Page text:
Electronic problem list documentation of chronic kidney disease and quality of care
1 Division of General Internal Medicine and Primary Care, Brigham and Women’s Hospital, 1620 Tremont St., Suite OBC-03-02 V, Boston, MA 02120, USA
2 Harvard Medical School, Boston, MA, USA
3 Harvard School of Public Health, Boston, MA, USA
BMC Nephrology 2014, 15:70 doi:10.1186/1471-2369-15-70Published: 4 May 2014
Chronic kidney disease (CKD) is increasingly common and under-recognized in primary care clinics, leading to low rates of stage-appropriate monitoring and treatment. Our objective was to determine whether electronic problem list documentation of CKD is associated with monitoring and treatment.
This is a cross-sectional observational study of patients with stage 3 or 4 CKD, defined as two past estimated glomerular filtration rates (eGFR) 15-60 mL/min/1.73 m2 separated by 90 days and collected between 2007-2008. We examined the association of problem list documentation with: 1) serum eGFR monitoring test, 2) urine protein or albumin monitoring test, 3) an angiotensin converting enzyme inhibitor or angiotensin receptor blocker (ACE/ARB) prescription, 4) mean systolic blood pressure (BP), and 5) BP control.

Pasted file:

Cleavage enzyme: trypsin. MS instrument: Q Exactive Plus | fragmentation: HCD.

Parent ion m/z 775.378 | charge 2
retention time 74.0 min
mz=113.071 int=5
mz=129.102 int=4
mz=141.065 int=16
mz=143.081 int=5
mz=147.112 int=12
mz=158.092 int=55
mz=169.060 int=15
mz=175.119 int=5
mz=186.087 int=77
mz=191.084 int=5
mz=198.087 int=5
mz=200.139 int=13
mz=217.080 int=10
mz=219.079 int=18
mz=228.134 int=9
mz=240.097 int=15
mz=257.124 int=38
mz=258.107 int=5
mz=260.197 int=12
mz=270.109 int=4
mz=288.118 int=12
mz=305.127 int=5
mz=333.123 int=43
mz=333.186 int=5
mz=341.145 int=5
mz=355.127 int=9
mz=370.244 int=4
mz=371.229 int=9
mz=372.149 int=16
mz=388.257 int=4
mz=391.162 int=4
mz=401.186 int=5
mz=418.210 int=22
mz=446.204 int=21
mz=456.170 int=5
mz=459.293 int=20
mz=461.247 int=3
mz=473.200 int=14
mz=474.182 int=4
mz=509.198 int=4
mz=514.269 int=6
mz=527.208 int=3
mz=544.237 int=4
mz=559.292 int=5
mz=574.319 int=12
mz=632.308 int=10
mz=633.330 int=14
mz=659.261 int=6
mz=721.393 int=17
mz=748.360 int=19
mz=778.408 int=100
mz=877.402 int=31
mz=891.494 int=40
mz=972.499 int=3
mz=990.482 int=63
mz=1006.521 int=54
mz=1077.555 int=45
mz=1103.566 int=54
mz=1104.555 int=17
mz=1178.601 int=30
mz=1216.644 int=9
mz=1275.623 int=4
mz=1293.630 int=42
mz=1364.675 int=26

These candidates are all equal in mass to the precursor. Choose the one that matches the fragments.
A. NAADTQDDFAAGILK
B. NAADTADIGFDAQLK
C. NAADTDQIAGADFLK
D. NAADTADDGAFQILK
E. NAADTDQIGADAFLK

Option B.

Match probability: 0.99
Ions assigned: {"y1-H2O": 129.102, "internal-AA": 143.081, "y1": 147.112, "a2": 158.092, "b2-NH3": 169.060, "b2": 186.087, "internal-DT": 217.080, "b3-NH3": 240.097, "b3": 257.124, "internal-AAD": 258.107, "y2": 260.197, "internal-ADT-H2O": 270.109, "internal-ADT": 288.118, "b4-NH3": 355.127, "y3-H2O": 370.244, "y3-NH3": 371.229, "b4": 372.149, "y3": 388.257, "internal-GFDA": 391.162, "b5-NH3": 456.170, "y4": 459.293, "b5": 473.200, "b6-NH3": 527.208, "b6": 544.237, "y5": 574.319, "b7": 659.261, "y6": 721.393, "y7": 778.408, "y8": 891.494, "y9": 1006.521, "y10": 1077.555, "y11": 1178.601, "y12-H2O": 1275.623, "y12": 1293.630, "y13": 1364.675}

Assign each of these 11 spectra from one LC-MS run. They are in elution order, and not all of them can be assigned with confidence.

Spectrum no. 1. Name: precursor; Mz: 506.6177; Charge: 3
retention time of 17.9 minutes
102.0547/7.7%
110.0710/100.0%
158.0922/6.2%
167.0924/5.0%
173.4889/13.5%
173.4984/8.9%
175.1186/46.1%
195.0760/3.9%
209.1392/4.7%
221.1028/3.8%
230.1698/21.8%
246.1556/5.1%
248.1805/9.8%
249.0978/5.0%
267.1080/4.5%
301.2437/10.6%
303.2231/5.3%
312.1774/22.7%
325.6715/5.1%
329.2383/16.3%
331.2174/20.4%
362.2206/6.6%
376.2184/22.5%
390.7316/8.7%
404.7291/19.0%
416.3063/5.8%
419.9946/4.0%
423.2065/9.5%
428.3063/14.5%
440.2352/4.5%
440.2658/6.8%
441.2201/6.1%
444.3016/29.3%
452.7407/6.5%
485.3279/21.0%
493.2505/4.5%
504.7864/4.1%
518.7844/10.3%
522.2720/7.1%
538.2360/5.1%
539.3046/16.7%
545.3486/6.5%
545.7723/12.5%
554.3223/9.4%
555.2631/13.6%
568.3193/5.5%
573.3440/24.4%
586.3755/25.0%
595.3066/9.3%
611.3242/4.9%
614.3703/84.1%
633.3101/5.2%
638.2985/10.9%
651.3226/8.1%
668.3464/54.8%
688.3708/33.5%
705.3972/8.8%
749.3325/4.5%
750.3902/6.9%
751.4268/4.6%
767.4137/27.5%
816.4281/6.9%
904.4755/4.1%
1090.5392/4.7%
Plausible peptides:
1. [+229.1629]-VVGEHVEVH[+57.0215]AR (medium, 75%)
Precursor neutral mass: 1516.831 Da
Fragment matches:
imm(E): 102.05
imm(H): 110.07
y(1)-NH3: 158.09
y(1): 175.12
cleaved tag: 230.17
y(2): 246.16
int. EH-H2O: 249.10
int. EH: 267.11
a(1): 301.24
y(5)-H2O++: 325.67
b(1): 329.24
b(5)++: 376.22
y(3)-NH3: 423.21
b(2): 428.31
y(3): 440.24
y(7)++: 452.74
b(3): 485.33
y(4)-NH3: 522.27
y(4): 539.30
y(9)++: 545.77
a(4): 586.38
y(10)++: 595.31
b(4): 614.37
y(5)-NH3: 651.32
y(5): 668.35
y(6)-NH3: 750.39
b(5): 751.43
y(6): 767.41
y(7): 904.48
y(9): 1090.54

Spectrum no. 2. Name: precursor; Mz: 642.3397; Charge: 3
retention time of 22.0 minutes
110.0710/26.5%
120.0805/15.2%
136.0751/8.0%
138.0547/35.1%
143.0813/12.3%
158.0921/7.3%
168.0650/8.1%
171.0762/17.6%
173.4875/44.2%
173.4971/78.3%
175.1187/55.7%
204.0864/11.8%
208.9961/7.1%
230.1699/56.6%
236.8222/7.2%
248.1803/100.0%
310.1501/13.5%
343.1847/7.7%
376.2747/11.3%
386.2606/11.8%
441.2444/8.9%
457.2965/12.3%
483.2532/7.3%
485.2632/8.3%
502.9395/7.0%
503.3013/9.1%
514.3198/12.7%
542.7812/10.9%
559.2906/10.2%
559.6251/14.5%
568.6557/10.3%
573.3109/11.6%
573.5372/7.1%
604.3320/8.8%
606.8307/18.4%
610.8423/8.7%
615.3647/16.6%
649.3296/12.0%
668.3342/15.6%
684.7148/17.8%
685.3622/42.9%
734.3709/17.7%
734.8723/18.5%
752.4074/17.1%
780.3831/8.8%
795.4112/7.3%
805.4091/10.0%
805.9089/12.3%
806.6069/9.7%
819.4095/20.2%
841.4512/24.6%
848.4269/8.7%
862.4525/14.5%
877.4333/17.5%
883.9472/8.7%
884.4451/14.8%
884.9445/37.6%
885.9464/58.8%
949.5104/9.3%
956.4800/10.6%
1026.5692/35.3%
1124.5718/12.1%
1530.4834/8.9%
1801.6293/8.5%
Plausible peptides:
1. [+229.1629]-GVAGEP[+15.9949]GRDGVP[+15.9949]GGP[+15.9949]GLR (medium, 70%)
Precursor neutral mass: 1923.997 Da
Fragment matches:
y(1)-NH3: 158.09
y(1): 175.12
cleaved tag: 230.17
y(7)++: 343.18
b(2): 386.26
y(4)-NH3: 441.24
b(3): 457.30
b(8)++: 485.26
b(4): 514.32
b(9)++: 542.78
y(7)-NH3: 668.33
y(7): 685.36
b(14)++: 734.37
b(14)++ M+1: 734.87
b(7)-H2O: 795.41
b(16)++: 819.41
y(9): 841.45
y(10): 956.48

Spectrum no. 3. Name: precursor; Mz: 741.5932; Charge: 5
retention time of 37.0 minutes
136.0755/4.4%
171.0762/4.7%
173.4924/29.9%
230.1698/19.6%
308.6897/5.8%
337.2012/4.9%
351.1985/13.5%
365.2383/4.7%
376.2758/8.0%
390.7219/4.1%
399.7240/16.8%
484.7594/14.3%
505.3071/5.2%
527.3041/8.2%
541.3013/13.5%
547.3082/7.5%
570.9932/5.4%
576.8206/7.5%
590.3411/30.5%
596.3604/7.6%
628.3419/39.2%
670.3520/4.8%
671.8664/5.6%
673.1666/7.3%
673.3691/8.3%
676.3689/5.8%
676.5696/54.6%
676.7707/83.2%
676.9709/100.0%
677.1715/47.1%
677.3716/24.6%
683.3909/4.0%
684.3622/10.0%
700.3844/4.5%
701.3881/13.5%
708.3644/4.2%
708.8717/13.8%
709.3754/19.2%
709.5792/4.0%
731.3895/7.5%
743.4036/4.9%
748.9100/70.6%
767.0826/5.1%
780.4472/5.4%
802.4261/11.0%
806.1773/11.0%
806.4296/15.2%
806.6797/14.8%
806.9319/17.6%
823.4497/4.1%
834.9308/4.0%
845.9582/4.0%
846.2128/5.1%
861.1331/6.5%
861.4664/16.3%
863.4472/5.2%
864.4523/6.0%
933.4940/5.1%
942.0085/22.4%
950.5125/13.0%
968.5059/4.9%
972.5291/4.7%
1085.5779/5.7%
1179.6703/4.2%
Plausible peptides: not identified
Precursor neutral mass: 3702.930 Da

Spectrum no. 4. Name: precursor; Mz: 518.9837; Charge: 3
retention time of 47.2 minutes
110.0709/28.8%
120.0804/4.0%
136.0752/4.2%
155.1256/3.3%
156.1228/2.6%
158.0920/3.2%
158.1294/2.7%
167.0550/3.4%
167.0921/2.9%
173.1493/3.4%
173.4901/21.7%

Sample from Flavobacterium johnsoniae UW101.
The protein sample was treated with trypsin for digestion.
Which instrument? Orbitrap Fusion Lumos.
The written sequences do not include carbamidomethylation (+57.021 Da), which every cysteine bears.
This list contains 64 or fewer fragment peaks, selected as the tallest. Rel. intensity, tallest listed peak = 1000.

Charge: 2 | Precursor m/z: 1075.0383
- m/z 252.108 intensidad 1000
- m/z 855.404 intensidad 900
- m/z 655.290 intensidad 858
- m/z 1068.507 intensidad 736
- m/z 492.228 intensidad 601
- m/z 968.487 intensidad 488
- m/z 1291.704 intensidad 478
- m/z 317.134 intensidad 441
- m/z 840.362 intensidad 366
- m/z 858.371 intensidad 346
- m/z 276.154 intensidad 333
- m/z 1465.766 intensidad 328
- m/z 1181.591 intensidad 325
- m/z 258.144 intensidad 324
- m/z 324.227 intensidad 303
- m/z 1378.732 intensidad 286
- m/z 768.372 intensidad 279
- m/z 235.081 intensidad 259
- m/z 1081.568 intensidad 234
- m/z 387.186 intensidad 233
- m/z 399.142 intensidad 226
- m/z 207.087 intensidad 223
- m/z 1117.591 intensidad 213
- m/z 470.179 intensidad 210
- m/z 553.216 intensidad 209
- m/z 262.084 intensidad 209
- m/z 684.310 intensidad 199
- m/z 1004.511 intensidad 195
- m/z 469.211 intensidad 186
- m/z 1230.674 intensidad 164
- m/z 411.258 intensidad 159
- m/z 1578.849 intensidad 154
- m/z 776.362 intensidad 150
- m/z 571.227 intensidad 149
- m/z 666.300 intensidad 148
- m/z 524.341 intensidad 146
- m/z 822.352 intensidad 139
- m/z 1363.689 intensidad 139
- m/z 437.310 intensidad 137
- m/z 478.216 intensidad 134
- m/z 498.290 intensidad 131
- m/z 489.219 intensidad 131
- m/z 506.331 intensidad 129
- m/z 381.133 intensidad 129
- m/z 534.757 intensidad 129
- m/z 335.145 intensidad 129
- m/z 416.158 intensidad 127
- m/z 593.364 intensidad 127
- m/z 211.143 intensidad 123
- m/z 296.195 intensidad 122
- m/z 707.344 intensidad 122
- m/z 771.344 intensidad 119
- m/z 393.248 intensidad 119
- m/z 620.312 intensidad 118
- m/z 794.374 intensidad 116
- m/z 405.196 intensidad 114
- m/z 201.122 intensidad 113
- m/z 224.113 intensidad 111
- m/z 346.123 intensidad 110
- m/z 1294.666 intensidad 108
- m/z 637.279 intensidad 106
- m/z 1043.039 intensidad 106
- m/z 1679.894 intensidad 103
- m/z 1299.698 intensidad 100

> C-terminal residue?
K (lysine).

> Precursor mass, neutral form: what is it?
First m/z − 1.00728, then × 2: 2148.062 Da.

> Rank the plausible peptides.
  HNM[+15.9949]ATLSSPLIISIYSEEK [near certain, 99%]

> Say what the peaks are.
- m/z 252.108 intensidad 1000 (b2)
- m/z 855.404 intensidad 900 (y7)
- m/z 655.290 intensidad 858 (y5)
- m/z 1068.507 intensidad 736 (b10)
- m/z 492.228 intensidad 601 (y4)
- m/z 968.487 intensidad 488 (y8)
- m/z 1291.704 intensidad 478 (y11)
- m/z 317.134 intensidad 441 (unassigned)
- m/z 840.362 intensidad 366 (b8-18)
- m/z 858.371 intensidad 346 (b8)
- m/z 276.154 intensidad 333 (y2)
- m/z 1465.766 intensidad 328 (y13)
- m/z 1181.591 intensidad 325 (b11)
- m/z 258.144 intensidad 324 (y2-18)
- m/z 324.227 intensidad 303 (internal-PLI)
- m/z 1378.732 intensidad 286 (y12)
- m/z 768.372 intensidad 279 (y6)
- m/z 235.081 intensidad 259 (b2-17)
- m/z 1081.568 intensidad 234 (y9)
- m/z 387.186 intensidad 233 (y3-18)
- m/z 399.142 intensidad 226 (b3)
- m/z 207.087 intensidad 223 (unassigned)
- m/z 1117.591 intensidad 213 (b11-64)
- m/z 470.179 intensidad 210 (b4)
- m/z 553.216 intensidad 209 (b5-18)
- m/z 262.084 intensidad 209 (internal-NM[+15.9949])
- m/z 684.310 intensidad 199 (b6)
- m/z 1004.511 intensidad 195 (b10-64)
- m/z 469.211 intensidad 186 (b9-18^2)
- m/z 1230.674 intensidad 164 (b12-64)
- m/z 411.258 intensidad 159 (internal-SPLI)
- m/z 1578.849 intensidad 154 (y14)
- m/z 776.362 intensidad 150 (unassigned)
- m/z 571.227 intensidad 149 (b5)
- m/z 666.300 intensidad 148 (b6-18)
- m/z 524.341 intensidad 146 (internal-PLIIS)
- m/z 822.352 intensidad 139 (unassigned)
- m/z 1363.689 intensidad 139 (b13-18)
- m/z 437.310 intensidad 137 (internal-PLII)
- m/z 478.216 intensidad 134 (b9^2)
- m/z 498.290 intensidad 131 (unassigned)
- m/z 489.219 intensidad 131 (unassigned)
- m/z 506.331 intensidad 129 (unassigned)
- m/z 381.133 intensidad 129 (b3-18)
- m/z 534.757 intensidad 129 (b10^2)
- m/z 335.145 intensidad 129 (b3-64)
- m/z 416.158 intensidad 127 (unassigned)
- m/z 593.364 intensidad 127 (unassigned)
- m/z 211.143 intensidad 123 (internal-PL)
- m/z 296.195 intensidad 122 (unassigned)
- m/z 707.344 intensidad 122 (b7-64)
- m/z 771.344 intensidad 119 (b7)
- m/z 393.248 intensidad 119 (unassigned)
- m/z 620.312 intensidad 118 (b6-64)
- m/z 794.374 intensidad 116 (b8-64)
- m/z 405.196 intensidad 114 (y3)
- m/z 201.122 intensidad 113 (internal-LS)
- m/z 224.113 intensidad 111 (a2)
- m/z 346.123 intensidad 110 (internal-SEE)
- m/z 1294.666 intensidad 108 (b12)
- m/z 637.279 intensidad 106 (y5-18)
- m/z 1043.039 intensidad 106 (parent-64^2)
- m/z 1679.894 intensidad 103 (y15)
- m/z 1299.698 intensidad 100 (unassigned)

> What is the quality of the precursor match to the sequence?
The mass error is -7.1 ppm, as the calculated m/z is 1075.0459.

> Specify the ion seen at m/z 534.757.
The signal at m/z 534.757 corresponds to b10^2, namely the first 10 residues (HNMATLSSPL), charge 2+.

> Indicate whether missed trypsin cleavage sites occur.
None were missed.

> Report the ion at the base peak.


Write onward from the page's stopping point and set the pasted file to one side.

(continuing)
Out of 3,149 patients with stage 3 or 4 CKD, only 16% of patients had CKD documented on the problem list. After adjustment for eGFR, gender, and race/ethnicity and after clustering by physician, problem list documentation of CKD was associated with serum eGFR testing (97% with problem list documentation vs. 94% without problem list documentation, p = 0.02) and urine protein testing (47% with problem list documentation vs. 40% without problem list documentation, p = 0.04). After adjustment, problem list documentation was not associated with ACE/ARB prescription, mean systolic BP, or BP control.
Documentation of CKD on the electronic problem list is rare. Patients with CKD documentation have better stage-appropriate monitoring of the disease, but do not have higher rates of blood pressure treatment or better blood pressure control. Interventions aimed at increasing documentation of CKD on the problem list may improve stage-appropriate monitoring, but may not improve clinical outcomes.